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With: Rachel Weisz, Sam Claflin, Holliday Grainger, Iain Glen, Pierfrancesco Favino, Simon Russell Beale, Vicki Pepperdine
Written by: Roger Michell, based on a novel by Daphne Du Maurier
Directed by: Roger Michell
MPAA Rating: PG-13 for some sexuality and brief strong language
Running Time: 106
Date: 06/09/2017
IMDB

My Cousin Rachel (2017)

3 Stars (out of 4)

Enemy of the Estate

By Jeffrey M. Anderson

The novels of Daphne Du Maurier should be a prime source for filmmakers, given that the author's works fueled three of Alfred Hitchcock's movies, Jamaica Inn (1939), Rebecca (1940), and The Birds (1963). Now filmmaker Roger Michell (Notting Hill, The Mother, Venus) snaps up another of her stories, My Cousin Rachel, for his latest feature. Michell is often terrific at films about people and emotions, but he seems to be lacking the stuff of genre; in other words, he effectively generates longing and suffering, but he can't quite whip up much suspense or dark manipulation.

Sam Claflin stars as Philip, and it's a strangely off-putting performance. For the movie's first two-thirds, Claflin either smirks or flashes his dazzling white teeth. He also takes part in a most annoying movie cliche: the two-day chin scruff that stays the same every day (he never shaves, nor grows a beard). Ultimately, he seems like a jerk, but though I suspect this is on purpose, it's difficult to be sure. In any case, he's an orphan that has been raised by his older cousin, the largely unseen Ambrose, on his large country estate. Falling ill, Ambrose has departed for Italy, where his letters indicate that he has fallen for a woman named Rachel, but further letters hint that she is an evil presence. Ambrose dies, and Philip is set to inherit the estate in some months on his 25th birthday, while Rachel (Rachel Weisz) decides to visit.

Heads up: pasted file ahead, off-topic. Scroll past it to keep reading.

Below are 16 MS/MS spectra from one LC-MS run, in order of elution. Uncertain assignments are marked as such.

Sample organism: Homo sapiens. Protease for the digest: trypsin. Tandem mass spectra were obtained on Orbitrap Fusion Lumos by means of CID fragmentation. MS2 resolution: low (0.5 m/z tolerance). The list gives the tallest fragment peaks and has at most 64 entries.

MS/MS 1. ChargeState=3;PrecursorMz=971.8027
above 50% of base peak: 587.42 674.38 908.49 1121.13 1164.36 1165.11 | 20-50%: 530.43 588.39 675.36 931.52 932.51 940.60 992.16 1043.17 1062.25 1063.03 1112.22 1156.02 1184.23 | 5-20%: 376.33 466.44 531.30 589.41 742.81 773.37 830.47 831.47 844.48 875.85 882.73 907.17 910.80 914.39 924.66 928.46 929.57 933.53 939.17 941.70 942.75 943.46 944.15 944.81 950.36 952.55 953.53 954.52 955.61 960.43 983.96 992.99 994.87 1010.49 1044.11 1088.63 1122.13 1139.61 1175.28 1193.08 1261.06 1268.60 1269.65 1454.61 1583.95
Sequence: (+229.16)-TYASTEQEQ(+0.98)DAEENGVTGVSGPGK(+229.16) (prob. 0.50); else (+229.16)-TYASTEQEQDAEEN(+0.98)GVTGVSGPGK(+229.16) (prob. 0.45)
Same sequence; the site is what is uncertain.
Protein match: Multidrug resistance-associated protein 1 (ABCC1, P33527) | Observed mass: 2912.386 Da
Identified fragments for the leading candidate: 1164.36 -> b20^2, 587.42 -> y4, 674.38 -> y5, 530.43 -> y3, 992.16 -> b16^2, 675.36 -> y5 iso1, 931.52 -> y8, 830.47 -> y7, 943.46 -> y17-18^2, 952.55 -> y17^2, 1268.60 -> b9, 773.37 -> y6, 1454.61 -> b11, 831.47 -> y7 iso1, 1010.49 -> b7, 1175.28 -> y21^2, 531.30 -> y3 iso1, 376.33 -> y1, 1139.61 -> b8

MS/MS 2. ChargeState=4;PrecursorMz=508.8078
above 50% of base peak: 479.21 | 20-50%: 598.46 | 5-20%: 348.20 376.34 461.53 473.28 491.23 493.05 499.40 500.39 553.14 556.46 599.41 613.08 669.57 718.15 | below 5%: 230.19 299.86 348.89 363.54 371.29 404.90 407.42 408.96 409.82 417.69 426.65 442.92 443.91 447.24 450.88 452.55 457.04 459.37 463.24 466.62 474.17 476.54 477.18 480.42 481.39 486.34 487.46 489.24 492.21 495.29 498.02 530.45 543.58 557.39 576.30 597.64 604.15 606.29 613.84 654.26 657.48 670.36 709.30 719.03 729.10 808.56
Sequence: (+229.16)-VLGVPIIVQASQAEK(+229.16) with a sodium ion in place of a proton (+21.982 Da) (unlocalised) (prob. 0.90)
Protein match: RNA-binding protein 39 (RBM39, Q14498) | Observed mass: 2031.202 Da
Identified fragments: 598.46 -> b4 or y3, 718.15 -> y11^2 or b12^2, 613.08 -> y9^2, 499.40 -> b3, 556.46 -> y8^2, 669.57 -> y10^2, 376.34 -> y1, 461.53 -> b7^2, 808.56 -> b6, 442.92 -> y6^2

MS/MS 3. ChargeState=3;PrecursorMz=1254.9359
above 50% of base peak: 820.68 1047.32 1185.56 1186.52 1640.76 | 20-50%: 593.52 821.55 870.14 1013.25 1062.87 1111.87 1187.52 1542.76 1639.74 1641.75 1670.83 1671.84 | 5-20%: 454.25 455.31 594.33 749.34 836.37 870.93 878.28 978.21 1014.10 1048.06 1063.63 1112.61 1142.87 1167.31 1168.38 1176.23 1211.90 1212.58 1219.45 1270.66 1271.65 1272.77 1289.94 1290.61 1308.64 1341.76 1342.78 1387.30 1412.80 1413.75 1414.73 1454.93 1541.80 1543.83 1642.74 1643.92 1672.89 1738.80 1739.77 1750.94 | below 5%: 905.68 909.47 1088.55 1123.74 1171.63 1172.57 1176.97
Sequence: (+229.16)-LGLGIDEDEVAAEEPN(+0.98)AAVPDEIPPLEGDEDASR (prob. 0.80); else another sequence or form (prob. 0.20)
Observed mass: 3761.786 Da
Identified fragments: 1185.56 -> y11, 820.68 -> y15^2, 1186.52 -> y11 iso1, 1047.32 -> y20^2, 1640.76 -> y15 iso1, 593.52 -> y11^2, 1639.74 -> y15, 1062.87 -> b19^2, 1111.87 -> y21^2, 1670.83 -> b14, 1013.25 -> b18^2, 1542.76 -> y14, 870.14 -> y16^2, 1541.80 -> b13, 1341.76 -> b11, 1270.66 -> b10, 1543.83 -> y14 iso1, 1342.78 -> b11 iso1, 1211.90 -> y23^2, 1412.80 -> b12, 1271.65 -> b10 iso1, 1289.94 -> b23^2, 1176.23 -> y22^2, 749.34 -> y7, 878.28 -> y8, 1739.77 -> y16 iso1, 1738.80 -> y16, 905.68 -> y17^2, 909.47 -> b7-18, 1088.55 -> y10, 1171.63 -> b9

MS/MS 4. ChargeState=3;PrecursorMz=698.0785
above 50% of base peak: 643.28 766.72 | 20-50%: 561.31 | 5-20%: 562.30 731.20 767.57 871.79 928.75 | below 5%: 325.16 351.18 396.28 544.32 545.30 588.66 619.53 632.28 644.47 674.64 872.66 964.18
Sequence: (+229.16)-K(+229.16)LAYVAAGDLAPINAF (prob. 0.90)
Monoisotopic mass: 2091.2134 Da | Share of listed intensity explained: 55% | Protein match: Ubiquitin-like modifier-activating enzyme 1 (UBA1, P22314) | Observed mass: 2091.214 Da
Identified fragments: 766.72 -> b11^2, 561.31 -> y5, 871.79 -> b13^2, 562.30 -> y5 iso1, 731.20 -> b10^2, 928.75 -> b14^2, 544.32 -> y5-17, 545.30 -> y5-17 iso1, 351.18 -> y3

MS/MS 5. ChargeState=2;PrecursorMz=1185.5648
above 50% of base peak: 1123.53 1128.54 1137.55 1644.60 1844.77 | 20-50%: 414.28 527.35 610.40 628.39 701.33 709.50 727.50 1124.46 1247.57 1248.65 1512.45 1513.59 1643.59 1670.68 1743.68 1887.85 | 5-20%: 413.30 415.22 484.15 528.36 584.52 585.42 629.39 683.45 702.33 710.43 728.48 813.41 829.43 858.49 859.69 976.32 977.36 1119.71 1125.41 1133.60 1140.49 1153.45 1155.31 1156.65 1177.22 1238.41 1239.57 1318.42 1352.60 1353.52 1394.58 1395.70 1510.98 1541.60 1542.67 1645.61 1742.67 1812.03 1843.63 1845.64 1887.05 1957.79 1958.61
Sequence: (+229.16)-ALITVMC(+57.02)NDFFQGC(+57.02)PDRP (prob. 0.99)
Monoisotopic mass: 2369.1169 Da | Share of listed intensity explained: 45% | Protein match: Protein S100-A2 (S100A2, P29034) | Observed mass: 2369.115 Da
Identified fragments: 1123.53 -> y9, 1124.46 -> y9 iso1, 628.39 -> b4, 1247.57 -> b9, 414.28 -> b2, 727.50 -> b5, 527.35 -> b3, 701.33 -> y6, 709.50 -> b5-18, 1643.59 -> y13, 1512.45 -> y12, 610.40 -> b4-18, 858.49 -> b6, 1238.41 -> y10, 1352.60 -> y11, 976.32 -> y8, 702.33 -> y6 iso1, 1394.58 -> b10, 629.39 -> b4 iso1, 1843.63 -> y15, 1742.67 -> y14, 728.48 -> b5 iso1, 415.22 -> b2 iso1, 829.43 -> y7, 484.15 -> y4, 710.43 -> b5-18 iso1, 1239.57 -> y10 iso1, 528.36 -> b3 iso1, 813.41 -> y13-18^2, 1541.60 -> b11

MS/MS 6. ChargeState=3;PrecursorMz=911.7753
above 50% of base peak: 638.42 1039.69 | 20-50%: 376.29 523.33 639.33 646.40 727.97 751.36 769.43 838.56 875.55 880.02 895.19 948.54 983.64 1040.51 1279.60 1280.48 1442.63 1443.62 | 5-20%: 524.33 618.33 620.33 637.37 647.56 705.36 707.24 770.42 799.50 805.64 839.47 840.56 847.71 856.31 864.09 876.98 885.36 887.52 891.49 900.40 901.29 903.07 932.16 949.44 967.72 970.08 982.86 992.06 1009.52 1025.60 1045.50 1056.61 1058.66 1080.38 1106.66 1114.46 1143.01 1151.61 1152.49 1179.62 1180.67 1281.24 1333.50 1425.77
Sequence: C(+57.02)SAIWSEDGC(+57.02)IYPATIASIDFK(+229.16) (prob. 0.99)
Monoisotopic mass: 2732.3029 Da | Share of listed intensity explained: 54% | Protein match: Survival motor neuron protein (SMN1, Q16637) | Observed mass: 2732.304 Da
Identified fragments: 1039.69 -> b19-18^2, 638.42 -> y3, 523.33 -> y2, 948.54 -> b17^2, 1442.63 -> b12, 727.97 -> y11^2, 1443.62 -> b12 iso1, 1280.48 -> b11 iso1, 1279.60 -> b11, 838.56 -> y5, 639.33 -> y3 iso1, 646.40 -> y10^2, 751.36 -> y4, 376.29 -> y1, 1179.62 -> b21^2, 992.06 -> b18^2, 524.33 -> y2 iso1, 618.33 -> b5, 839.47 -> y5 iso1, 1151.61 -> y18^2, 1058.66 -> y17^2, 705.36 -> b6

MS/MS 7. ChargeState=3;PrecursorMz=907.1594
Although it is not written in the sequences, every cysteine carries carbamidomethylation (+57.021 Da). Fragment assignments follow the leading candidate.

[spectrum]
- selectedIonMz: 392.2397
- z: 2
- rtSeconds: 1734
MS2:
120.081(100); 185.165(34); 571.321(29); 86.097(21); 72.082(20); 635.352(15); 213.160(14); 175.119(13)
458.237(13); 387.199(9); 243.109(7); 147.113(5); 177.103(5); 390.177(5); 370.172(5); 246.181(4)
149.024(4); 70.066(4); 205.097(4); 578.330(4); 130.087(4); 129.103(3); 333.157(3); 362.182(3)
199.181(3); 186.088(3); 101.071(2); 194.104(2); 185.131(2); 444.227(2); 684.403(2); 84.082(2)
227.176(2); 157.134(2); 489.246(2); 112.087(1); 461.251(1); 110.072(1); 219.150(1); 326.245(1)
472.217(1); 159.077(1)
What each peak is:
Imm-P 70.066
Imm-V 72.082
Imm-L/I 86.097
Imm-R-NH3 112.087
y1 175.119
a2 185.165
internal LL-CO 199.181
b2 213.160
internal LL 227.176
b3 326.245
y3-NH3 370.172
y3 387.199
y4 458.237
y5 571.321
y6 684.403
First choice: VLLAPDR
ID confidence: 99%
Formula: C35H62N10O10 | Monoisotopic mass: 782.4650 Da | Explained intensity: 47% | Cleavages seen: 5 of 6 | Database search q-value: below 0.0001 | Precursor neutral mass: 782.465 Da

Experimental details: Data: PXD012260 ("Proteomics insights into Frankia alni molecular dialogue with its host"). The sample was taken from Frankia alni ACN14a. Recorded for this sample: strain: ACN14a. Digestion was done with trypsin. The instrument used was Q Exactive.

Philip is suspicious of Rachel, but quickly falls for her charms, although the cute, ever-present Louise (Holliday Grainger) is clearly already fond of him. Weisz is terrific here; her Rachel runs hot and cold, sometimes disappearing, sometimes making tea; but even the dogs are attracted to her and follow her around. Soon Philip becomes convinced that she is the rightful heir to the estate, and hopelessly in love with her, becomes obsessed with giving her his late mother's jewelry, and with signing everything over to her.

Michell creates many striking images to underscore the rocky relationship between the doting younger man and the flattered older woman. A dead tree branch hangs over their little beach bonfire, and a squished patch of bluebell flowers highlights a sad physical encounter. Yet while these things enhance the characters, and sharpen the performances of the two leads, they don't really reach Hitchcock territory. There's a sense of rhythm to a good suspense movie, with vicious pauses and terrible reveals, that Michell doesn't follow; his rhythm is more in line with a soap opera.

Yet, working with what he has, and doing what he does best, Michell has still created an emotionally gripping tale, just a little shaggier and more alluring than a typical, pristine, polite costume movie would have been. As an addendum, Du Maurier fans may wish to know that, My Cousin Rachel was filmed twice before, in 1952 with Olivia de Havilland and Richard Burton, and in 1983, as a BBC miniseries with Geraldine Chaplin. I haven't seen either, but it might be interesting to compare.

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